Meet the Nation’s Longest Serving Marijuana Prisoner
Antonio Bascaro, who has served over 35 years behind bars for a nonviolent marijuana conspiracy offense, holds the dubious honor of being the nation’s, and perhaps the world’s, longest serving marijuana prisoner. A former Cuban naval pilot who participated in the Bay of Pigs invasion, Bascaro fled Castro’s Cuba shortly thereafter.
Now 83 years old, Antonio’s de-facto life sentence is almost over, and he will be eligible for release in the summer of 2019, but his daughter Aicha, who lost her father to prison when she 12 years old, fears that may be too late. The octogenarian grandfather is in poor health and suffers from severe back problems, glaucoma, and other ailments. Back surgery left him confined to a wheelchair for a period of time, but with the help of a walker and a lot of determination he is slowly starting to get back on his feet.
Antonio’s “crime” involved no violence and no drugs aside from marijuana, and his part in it was that of a minor player. Antonio Bascaro had no prior convictions. That’s right; a first-time offender can be sentenced to life or de-facto life, for a nonviolent marijuana offense, not in Castro’s Cuba, but right here in the so-called land of the free.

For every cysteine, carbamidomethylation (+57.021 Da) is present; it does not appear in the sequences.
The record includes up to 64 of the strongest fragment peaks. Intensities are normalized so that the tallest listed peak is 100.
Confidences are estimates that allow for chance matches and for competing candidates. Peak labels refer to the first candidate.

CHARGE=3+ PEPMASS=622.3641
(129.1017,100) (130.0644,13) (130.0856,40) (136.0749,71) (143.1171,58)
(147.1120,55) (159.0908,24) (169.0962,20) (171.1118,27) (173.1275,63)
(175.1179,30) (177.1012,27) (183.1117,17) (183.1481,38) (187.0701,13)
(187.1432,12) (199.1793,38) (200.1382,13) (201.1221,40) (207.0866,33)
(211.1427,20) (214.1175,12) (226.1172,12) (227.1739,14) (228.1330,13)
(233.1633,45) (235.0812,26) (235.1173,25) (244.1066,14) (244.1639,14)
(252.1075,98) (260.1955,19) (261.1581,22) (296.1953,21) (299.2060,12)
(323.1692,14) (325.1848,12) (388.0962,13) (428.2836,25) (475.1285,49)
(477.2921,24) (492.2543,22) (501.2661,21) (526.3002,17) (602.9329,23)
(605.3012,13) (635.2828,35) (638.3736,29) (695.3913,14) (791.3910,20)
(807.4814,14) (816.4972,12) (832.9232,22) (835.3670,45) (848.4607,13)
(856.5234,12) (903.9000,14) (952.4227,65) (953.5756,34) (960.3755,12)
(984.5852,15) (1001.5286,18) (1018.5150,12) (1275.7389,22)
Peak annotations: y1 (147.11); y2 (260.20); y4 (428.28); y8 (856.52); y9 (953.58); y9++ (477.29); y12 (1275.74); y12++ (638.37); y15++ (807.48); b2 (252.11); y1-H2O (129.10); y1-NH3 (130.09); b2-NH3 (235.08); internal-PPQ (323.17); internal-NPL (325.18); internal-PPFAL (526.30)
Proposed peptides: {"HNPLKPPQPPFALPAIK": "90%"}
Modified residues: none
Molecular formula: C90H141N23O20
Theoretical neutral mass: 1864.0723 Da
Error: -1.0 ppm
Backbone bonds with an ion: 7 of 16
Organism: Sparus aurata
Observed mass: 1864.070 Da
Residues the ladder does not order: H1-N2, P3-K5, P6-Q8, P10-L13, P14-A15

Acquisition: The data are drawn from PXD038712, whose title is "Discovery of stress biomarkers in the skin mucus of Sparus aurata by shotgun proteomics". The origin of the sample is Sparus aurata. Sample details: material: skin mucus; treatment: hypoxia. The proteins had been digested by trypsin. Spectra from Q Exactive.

Everyone involved in Antonio Bascaro’s case, including the true kingpin who ran the operation that used Cuban fishing boats to smuggle marijuana, have long been released. The only reason Antonio received such a harsh sentence is that he refused to “cooperate” and testify against others. Antonio Bascaro, who has been a model prisoner, is the only person from this case who remains behind bars.
In one of the most ironic, cruel and downright nonsensical twists of fate ever, the fact that his case is so old and he has been incarcerated for so long disqualifies Antonio Bascaro from any of the sentencing reduction and compassionate release programs recently put into place. Those who wrote the laws failed to take into account the possibility of inmates who have been warehoused away as long as Antonio. So while others might get Compassionate Release or a reduction in sentence, this nonviolent, first-time marijuana offender must serve out his entire sentence (which will be over 39 years, if he makes it that long).
Nonetheless, Antonio’s family and supporters are lobbying for the President to grant him clemency, so he can spend what little time he has left with his loved ones. Antonio anxiously awaits each newly announced round of clemencies, hoping against hope that his name will be among the lucky few.
Cheri Sicard is the author of Mary Jane: The complete Marijuana Handbook for Women. Find her blog at www.CannabisCheri.com.